Thank you for sharing your experience and thoughts. Reminds me to take at least a good stick with me in the woods this weekend.
Posted by: Lon

Re: Dogs: notifiy law enforcement - 11/03/09 07:46 PM

+1 ... good comments!
Posted by: clearwater

Re: Dogs: the proper response? - 11/03/09 07:53 PM

Looking at it from a dog owners perspective, if my dog
were somehow causing that kind of threat/problem, I would
WANT someone to pepper spray it. It may save it's life
in the long run and certainly will make for more friendly
neighbors if it isn't a threat or nuisance.
Posted by: Dagny

Re: Dogs: notifiy law enforcement - 11/03/09 08:00 PM

Originally Posted By: NightHiker
<hijack>

Getting into the habit of depending on law enforcement (city police, county sheriff, park rangers, etc) for protection is a dangerous mindset.



I don't think anyone expects the police to show up fast enough to protect from an imminent dog attack. The point is to report the owner to the police and hopefully that will prevent such a situation in the future.

It does matter where you live. I've never been hiking on public land anywhere in the country -- local, state or national -- where dogs were not required to be on leash. Whether the requirement is enforced is another matter. In any event, people are criminally and civilly liable for their dogs attacking people.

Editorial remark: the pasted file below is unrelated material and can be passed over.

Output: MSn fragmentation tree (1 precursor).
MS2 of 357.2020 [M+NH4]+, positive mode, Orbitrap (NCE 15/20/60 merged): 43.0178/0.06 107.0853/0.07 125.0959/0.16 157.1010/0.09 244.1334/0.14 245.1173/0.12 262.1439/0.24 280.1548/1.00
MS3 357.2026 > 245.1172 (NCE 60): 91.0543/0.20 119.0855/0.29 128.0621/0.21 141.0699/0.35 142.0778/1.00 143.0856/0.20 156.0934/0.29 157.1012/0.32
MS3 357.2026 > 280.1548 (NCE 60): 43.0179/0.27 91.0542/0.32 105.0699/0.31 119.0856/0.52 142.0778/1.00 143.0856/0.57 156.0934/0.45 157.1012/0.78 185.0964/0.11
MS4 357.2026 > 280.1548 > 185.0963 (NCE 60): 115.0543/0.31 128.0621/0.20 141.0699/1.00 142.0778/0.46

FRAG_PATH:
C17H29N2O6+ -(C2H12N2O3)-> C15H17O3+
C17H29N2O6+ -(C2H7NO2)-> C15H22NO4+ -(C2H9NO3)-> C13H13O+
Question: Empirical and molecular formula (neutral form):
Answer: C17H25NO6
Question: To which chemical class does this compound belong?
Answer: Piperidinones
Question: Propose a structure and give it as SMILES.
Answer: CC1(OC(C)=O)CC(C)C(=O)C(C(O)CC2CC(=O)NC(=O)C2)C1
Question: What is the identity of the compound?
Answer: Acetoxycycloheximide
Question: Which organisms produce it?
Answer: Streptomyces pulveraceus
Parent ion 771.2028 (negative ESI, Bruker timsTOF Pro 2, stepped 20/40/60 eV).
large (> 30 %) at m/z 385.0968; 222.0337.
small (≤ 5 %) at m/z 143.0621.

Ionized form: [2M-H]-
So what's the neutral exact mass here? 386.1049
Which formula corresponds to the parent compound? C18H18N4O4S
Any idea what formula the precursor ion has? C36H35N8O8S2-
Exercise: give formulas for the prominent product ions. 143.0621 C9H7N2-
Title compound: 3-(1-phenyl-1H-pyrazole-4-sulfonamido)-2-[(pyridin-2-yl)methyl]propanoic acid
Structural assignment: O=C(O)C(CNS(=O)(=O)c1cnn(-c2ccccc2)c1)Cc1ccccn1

And in my experience, private landowners have been even more strict about leashes because they've had livestock.

Posted by: Dagny

Re: Dogs: the proper response? - 11/03/09 08:03 PM

Originally Posted By: HerbG
Can anybody share any personal experiences about the effectiveness of pepper sprays on large aggressive dogs? Does it really halt an attack in its tracks or is there a lag time?


I have gotten pepper spray on my face because of a leaky container.

That tiny amount of exposure was very unpleasant, and immediately so.

If you hit a mucuous membrane, they'll stop.







Posted by: UncleGoo

Re: Dogs: the proper response? - 11/03/09 08:28 PM

Originally Posted By: HerbG
Can anybody share any personal experiences about the effectiveness of pepper sprays on large aggressive dogs? Does it really halt an attack in its tracks or is there a lag time?


I work primarily outdoors, and carry pepperspray as part of my work kit. I have had good results with pepperspray that is ejected in a stream or spray. Foggers, for me, have been useless, because of their susceptibility to breezes. Make sure you hit the eyes, nose, and mouth.

I used pepperspray as a first defense on all dogs, until the day I was caught offguard and offduty, and was chewed up. Since that attack, the pepperspray only comes out for dogs that I think I can punt. Large dogs have gotten lead when their owners were not there to control them.
If you wait until the dog bites, you will not get a clean shot.

Posted by: Russ

Re: Dogs: the proper response? - 11/03/09 08:35 PM

A dogs reaction to pepper spray depends on the specific dog and motivation.